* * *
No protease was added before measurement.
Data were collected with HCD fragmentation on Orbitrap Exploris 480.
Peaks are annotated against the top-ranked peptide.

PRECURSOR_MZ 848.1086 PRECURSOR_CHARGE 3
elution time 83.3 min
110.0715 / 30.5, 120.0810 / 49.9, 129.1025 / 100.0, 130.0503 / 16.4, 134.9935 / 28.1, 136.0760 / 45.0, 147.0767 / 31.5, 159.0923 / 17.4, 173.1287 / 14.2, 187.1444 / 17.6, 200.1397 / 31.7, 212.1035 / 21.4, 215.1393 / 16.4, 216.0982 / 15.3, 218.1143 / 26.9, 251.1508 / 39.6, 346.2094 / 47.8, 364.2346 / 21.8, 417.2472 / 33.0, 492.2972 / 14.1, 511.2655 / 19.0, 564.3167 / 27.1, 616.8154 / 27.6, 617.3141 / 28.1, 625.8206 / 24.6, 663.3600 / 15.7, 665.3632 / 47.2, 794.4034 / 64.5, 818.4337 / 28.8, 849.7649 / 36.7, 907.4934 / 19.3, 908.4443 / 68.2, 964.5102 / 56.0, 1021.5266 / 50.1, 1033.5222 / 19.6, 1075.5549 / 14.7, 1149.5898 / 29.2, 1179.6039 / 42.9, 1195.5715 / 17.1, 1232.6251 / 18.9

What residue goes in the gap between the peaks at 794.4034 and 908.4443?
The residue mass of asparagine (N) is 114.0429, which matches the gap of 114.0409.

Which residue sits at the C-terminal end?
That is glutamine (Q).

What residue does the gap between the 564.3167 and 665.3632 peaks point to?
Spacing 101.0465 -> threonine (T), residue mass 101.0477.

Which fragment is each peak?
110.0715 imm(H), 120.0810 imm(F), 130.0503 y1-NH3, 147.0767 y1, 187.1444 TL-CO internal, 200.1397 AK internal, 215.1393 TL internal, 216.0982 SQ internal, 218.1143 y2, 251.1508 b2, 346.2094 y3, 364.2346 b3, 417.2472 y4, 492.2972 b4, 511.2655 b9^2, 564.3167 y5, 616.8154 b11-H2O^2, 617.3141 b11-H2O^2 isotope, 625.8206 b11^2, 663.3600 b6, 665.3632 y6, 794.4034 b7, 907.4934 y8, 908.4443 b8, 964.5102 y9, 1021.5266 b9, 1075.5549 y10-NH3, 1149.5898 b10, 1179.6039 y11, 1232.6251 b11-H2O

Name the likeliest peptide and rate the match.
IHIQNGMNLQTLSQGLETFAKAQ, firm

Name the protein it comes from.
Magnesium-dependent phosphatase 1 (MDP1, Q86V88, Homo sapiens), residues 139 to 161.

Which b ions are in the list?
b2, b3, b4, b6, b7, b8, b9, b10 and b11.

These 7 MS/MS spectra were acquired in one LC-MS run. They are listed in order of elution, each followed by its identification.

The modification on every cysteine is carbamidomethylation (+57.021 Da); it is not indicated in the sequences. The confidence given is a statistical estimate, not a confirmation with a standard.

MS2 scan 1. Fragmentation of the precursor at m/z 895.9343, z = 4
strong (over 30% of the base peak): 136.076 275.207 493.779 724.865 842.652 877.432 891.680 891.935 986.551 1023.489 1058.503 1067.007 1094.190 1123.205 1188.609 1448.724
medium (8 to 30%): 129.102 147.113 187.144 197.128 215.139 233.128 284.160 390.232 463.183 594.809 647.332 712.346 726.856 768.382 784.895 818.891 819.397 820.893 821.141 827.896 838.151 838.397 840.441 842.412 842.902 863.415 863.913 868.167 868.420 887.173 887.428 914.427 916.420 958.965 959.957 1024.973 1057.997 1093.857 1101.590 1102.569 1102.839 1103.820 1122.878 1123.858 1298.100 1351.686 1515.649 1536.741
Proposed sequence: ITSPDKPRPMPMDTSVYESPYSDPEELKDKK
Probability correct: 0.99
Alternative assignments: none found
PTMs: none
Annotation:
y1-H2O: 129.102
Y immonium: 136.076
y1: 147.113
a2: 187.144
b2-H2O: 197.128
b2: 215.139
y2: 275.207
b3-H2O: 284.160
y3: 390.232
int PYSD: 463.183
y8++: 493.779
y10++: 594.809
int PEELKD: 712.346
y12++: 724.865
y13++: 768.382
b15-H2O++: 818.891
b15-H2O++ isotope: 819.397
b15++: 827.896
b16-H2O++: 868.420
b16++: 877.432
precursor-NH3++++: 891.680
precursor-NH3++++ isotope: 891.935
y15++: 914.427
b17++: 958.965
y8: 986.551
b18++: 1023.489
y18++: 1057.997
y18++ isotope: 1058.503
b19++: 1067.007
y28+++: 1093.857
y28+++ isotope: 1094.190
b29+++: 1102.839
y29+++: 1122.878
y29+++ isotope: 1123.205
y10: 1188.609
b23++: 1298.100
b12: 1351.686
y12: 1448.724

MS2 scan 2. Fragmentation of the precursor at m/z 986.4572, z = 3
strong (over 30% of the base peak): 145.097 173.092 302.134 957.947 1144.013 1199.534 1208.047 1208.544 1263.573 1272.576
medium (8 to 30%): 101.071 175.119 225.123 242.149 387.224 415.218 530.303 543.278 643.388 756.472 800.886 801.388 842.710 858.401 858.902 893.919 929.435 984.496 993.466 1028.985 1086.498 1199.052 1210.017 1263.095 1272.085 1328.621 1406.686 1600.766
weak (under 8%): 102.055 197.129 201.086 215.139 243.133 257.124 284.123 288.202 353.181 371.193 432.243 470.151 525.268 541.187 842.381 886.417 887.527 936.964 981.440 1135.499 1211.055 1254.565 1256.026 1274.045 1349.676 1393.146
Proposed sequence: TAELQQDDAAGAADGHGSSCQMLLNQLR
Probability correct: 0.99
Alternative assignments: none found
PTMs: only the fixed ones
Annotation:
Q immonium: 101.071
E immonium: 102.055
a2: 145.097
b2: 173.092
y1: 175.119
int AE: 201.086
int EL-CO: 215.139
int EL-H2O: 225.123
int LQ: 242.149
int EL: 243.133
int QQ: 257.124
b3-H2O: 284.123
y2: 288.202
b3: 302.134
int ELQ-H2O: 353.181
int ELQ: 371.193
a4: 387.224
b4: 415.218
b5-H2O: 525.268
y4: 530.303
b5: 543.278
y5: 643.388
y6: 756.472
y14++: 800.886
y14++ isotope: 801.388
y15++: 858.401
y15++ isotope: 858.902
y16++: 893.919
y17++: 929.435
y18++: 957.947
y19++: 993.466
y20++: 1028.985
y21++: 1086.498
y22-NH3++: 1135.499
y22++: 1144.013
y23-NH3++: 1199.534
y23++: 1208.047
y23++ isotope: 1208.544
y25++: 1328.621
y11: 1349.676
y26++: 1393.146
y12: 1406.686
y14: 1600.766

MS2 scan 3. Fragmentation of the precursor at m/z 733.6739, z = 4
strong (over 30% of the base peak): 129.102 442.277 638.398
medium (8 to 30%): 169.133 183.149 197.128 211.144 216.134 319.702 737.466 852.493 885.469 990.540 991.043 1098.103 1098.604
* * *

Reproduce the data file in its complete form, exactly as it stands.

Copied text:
No protease was added before measurement.
Data were collected with HCD fragmentation on Orbitrap Exploris 480.
Peaks are annotated against the top-ranked peptide.

PRECURSOR_MZ 848.1086 PRECURSOR_CHARGE 3
elution time 83.3 min
110.0715 / 30.5, 120.0810 / 49.9, 129.1025 / 100.0, 130.0503 / 16.4, 134.9935 / 28.1, 136.0760 / 45.0, 147.0767 / 31.5, 159.0923 / 17.4, 173.1287 / 14.2, 187.1444 / 17.6, 200.1397 / 31.7, 212.1035 / 21.4, 215.1393 / 16.4, 216.0982 / 15.3, 218.1143 / 26.9, 251.1508 / 39.6, 346.2094 / 47.8, 364.2346 / 21.8, 417.2472 / 33.0, 492.2972 / 14.1, 511.2655 / 19.0, 564.3167 / 27.1, 616.8154 / 27.6, 617.3141 / 28.1, 625.8206 / 24.6, 663.3600 / 15.7, 665.3632 / 47.2, 794.4034 / 64.5, 818.4337 / 28.8, 849.7649 / 36.7, 907.4934 / 19.3, 908.4443 / 68.2, 964.5102 / 56.0, 1021.5266 / 50.1, 1033.5222 / 19.6, 1075.5549 / 14.7, 1149.5898 / 29.2, 1179.6039 / 42.9, 1195.5715 / 17.1, 1232.6251 / 18.9

What residue goes in the gap between the peaks at 794.4034 and 908.4443?
The residue mass of asparagine (N) is 114.0429, which matches the gap of 114.0409.

Which residue sits at the C-terminal end?
That is glutamine (Q).

What residue does the gap between the 564.3167 and 665.3632 peaks point to?
Spacing 101.0465 -> threonine (T), residue mass 101.0477.

Which fragment is each peak?
110.0715 imm(H), 120.0810 imm(F), 130.0503 y1-NH3, 147.0767 y1, 187.1444 TL-CO internal, 200.1397 AK internal, 215.1393 TL internal, 216.0982 SQ internal, 218.1143 y2, 251.1508 b2, 346.2094 y3, 364.2346 b3, 417.2472 y4, 492.2972 b4, 511.2655 b9^2, 564.3167 y5, 616.8154 b11-H2O^2, 617.3141 b11-H2O^2 isotope, 625.8206 b11^2, 663.3600 b6, 665.3632 y6, 794.4034 b7, 907.4934 y8, 908.4443 b8, 964.5102 y9, 1021.5266 b9, 1075.5549 y10-NH3, 1149.5898 b10, 1179.6039 y11, 1232.6251 b11-H2O

Name the likeliest peptide and rate the match.
IHIQNGMNLQTLSQGLETFAKAQ, firm

Name the protein it comes from.
Magnesium-dependent phosphatase 1 (MDP1, Q86V88, Homo sapiens), residues 139 to 161.

Which b ions are in the list?
b2, b3, b4, b6, b7, b8, b9, b10 and b11.

These 7 MS/MS spectra were acquired in one LC-MS run. They are listed in order of elution, each followed by its identification.

The modification on every cysteine is carbamidomethylation (+57.021 Da); it is not indicated in the sequences. The confidence given is a statistical estimate, not a confirmation with a standard.

MS2 scan 1. Fragmentation of the precursor at m/z 895.9343, z = 4
strong (over 30% of the base peak): 136.076 275.207 493.779 724.865 842.652 877.432 891.680 891.935 986.551 1023.489 1058.503 1067.007 1094.190 1123.205 1188.609 1448.724
medium (8 to 30%): 129.102 147.113 187.144 197.128 215.139 233.128 284.160 390.232 463.183 594.809 647.332 712.346 726.856 768.382 784.895 818.891 819.397 820.893 821.141 827.896 838.151 838.397 840.441 842.412 842.902 863.415 863.913 868.167 868.420 887.173 887.428 914.427 916.420 958.965 959.957 1024.973 1057.997 1093.857 1101.590 1102.569 1102.839 1103.820 1122.878 1123.858 1298.100 1351.686 1515.649 1536.741
Proposed sequence: ITSPDKPRPMPMDTSVYESPYSDPEELKDKK
Probability correct: 0.99
Alternative assignments: none found
PTMs: none
Annotation:
y1-H2O: 129.102
Y immonium: 136.076
y1: 147.113
a2: 187.144
b2-H2O: 197.128
b2: 215.139
y2: 275.207
b3-H2O: 284.160
y3: 390.232
int PYSD: 463.183
y8++: 493.779
y10++: 594.809
int PEELKD: 712.346
y12++: 724.865
y13++: 768.382
b15-H2O++: 818.891
b15-H2O++ isotope: 819.397
b15++: 827.896
b16-H2O++: 868.420
b16++: 877.432
precursor-NH3++++: 891.680
precursor-NH3++++ isotope: 891.935
y15++: 914.427
b17++: 958.965
y8: 986.551
b18++: 1023.489
y18++: 1057.997
y18++ isotope: 1058.503
b19++: 1067.007
y28+++: 1093.857
y28+++ isotope: 1094.190
b29+++: 1102.839
y29+++: 1122.878
y29+++ isotope: 1123.205
y10: 1188.609
b23++: 1298.100
b12: 1351.686
y12: 1448.724

MS2 scan 2. Fragmentation of the precursor at m/z 986.4572, z = 3
strong (over 30% of the base peak): 145.097 173.092 302.134 957.947 1144.013 1199.534 1208.047 1208.544 1263.573 1272.576
medium (8 to 30%): 101.071 175.119 225.123 242.149 387.224 415.218 530.303 543.278 643.388 756.472 800.886 801.388 842.710 858.401 858.902 893.919 929.435 984.496 993.466 1028.985 1086.498 1199.052 1210.017 1263.095 1272.085 1328.621 1406.686 1600.766
weak (under 8%): 102.055 197.129 201.086 215.139 243.133 257.124 284.123 288.202 353.181 371.193 432.243 470.151 525.268 541.187 842.381 886.417 887.527 936.964 981.440 1135.499 1211.055 1254.565 1256.026 1274.045 1349.676 1393.146
Proposed sequence: TAELQQDDAAGAADGHGSSCQMLLNQLR
Probability correct: 0.99
Alternative assignments: none found
PTMs: only the fixed ones
Annotation:
Q immonium: 101.071
E immonium: 102.055
a2: 145.097
b2: 173.092
y1: 175.119
int AE: 201.086
int EL-CO: 215.139
int EL-H2O: 225.123
int LQ: 242.149
int EL: 243.133
int QQ: 257.124
b3-H2O: 284.123
y2: 288.202
b3: 302.134
int ELQ-H2O: 353.181
int ELQ: 371.193
a4: 387.224
b4: 415.218
b5-H2O: 525.268
y4: 530.303
b5: 543.278
y5: 643.388
y6: 756.472
y14++: 800.886
y14++ isotope: 801.388
y15++: 858.401
y15++ isotope: 858.902
y16++: 893.919
y17++: 929.435
y18++: 957.947
y19++: 993.466
y20++: 1028.985
y21++: 1086.498
y22-NH3++: 1135.499
y22++: 1144.013
y23-NH3++: 1199.534
y23++: 1208.047
y23++ isotope: 1208.544
y25++: 1328.621
y11: 1349.676
y26++: 1393.146
y12: 1406.686
y14: 1600.766

MS2 scan 3. Fragmentation of the precursor at m/z 733.6739, z = 4
strong (over 30% of the base peak): 129.102 442.277 638.398
medium (8 to 30%): 169.133 183.149 197.128 211.144 216.134 319.702 737.466 852.493 885.469 990.540 991.043 1098.103 1098.604